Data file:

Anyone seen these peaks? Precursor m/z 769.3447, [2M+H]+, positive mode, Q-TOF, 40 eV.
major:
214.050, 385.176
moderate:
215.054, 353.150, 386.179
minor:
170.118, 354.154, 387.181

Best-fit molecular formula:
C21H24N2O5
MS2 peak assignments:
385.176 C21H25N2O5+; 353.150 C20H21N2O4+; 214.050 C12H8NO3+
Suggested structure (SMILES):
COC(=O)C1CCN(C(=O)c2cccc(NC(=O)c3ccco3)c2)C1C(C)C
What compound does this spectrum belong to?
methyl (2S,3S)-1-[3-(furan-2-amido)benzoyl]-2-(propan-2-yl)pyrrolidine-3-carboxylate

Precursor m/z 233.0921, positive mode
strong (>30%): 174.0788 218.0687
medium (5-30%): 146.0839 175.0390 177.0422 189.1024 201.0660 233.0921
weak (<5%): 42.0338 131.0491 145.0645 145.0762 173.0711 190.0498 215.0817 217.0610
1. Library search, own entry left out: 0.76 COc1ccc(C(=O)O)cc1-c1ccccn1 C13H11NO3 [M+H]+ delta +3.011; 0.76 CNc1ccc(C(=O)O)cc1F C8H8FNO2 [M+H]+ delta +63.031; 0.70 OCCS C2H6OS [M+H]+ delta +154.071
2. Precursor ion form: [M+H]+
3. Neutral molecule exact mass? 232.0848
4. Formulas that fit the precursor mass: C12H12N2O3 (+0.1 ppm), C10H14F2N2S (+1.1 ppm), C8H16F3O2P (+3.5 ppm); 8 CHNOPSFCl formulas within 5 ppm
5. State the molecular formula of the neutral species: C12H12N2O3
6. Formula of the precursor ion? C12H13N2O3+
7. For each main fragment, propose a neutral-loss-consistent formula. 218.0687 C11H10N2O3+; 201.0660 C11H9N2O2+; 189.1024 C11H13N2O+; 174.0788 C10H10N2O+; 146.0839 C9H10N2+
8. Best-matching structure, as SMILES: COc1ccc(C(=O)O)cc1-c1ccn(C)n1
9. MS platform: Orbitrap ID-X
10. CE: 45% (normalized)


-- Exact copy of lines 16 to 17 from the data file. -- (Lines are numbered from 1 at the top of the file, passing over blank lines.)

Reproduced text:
Precursor m/z 233.0921, positive mode
strong (>30%): 174.0788 218.0687